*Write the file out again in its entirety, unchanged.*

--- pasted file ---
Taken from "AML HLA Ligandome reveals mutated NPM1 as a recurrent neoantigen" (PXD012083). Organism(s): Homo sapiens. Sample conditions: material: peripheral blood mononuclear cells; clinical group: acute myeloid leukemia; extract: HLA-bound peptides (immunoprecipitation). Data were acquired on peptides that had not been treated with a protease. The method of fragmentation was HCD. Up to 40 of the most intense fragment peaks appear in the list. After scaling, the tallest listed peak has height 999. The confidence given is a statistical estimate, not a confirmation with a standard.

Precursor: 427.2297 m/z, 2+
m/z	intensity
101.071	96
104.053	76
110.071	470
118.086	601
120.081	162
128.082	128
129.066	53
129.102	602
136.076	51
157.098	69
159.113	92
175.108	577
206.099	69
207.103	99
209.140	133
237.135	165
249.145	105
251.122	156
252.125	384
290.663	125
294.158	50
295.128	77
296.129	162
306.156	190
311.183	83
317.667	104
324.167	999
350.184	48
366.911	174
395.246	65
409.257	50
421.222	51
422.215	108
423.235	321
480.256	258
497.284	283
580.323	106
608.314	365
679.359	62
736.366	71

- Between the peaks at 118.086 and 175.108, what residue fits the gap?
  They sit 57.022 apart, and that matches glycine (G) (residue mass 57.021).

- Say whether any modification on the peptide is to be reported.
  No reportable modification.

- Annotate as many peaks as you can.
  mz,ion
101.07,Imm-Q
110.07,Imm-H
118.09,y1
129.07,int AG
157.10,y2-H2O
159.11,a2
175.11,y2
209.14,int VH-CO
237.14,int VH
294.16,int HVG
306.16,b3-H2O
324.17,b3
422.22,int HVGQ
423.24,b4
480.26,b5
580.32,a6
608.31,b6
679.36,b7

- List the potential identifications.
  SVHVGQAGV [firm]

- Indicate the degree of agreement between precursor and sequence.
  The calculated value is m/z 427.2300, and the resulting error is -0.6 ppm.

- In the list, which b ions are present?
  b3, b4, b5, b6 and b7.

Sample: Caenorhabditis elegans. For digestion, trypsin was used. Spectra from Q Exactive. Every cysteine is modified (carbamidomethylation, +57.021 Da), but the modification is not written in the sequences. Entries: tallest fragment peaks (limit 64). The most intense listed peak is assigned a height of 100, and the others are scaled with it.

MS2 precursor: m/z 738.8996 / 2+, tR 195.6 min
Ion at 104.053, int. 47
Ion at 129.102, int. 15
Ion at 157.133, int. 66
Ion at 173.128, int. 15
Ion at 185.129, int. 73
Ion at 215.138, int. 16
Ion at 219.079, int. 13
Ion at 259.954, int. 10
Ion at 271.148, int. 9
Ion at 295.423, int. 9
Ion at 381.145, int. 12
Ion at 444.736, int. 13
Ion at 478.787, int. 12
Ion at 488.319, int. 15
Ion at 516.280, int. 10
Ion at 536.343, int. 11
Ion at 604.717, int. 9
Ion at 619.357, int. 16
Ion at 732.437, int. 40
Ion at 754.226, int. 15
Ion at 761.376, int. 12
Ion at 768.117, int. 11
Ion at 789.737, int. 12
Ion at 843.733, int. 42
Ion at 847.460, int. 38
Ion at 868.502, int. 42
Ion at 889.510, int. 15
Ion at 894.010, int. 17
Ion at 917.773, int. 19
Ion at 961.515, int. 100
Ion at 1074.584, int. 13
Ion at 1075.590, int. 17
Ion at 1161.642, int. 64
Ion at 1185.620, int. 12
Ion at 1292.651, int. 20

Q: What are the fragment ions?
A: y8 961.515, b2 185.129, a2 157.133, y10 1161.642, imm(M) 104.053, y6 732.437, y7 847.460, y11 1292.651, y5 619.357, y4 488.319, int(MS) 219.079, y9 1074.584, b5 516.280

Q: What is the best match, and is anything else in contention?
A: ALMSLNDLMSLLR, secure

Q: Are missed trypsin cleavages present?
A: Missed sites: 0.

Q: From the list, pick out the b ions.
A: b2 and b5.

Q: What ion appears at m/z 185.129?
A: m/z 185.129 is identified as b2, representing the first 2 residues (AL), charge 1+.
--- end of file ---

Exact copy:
Taken from "AML HLA Ligandome reveals mutated NPM1 as a recurrent neoantigen" (PXD012083). Organism(s): Homo sapiens. Sample conditions: material: peripheral blood mononuclear cells; clinical group: acute myeloid leukemia; extract: HLA-bound peptides (immunoprecipitation). Data were acquired on peptides that had not been treated with a protease. The method of fragmentation was HCD. Up to 40 of the most intense fragment peaks appear in the list. After scaling, the tallest listed peak has height 999. The confidence given is a statistical estimate, not a confirmation with a standard.

Precursor: 427.2297 m/z, 2+
m/z	intensity
101.071	96
104.053	76
110.071	470
118.086	601
120.081	162
128.082	128
129.066	53
129.102	602
136.076	51
157.098	69
159.113	92
175.108	577
206.099	69
207.103	99
209.140	133
237.135	165
249.145	105
251.122	156
252.125	384
290.663	125
294.158	50
295.128	77
296.129	162
306.156	190
311.183	83
317.667	104
324.167	999
350.184	48
366.911	174
395.246	65
409.257	50
421.222	51
422.215	108
423.235	321
480.256	258
497.284	283
580.323	106
608.314	365
679.359	62
736.366	71

- Between the peaks at 118.086 and 175.108, what residue fits the gap?
  They sit 57.022 apart, and that matches glycine (G) (residue mass 57.021).

- Say whether any modification on the peptide is to be reported.
  No reportable modification.

- Annotate as many peaks as you can.
  mz,ion
101.07,Imm-Q
110.07,Imm-H
118.09,y1
129.07,int AG
157.10,y2-H2O
159.11,a2
175.11,y2
209.14,int VH-CO
237.14,int VH
294.16,int HVG
306.16,b3-H2O
324.17,b3
422.22,int HVGQ
423.24,b4
480.26,b5
580.32,a6
608.31,b6
679.36,b7

- List the potential identifications.
  SVHVGQAGV [firm]

- Indicate the degree of agreement between precursor and sequence.
  The calculated value is m/z 427.2300, and the resulting error is -0.6 ppm.

- In the list, which b ions are present?
  b3, b4, b5, b6 and b7.

Sample: Caenorhabditis elegans. For digestion, trypsin was used. Spectra from Q Exactive. Every cysteine is modified (carbamidomethylation, +57.021 Da), but the modification is not written in the sequences. Entries: tallest fragment peaks (limit 64). The most intense listed peak is assigned a height of 100, and the others are scaled with it.

MS2 precursor: m/z 738.8996 / 2+, tR 195.6 min
Ion at 104.053, int. 47
Ion at 129.102, int. 15
Ion at 157.133, int. 66
Ion at 173.128, int. 15
Ion at 185.129, int. 73
Ion at 215.138, int. 16
Ion at 219.079, int. 13
Ion at 259.954, int. 10
Ion at 271.148, int. 9
Ion at 295.423, int. 9
Ion at 381.145, int. 12
Ion at 444.736, int. 13
Ion at 478.787, int. 12
Ion at 488.319, int. 15
Ion at 516.280, int. 10
Ion at 536.343, int. 11
Ion at 604.717, int. 9
Ion at 619.357, int. 16
Ion at 732.437, int. 40
Ion at 754.226, int. 15
Ion at 761.376, int. 12
Ion at 768.117, int. 11
Ion at 789.737, int. 12
Ion at 843.733, int. 42
Ion at 847.460, int. 38
Ion at 868.502, int. 42
Ion at 889.510, int. 15
Ion at 894.010, int. 17
Ion at 917.773, int. 19
Ion at 961.515, int. 100
Ion at 1074.584, int. 13
Ion at 1075.590, int. 17
Ion at 1161.642, int. 64
Ion at 1185.620, int. 12
Ion at 1292.651, int. 20

Q: What are the fragment ions?
A: y8 961.515, b2 185.129, a2 157.133, y10 1161.642, imm(M) 104.053, y6 732.437, y7 847.460, y11 1292.651, y5 619.357, y4 488.319, int(MS) 219.079, y9 1074.584, b5 516.280

Q: What is the best match, and is anything else in contention?
A: ALMSLNDLMSLLR, secure

Q: Are missed trypsin cleavages present?
A: Missed sites: 0.

Q: From the list, pick out the b ions.
A: b2 and b5.

Q: What ion appears at m/z 185.129?
A: m/z 185.129 is identified as b2, representing the first 2 residues (AL), charge 1+.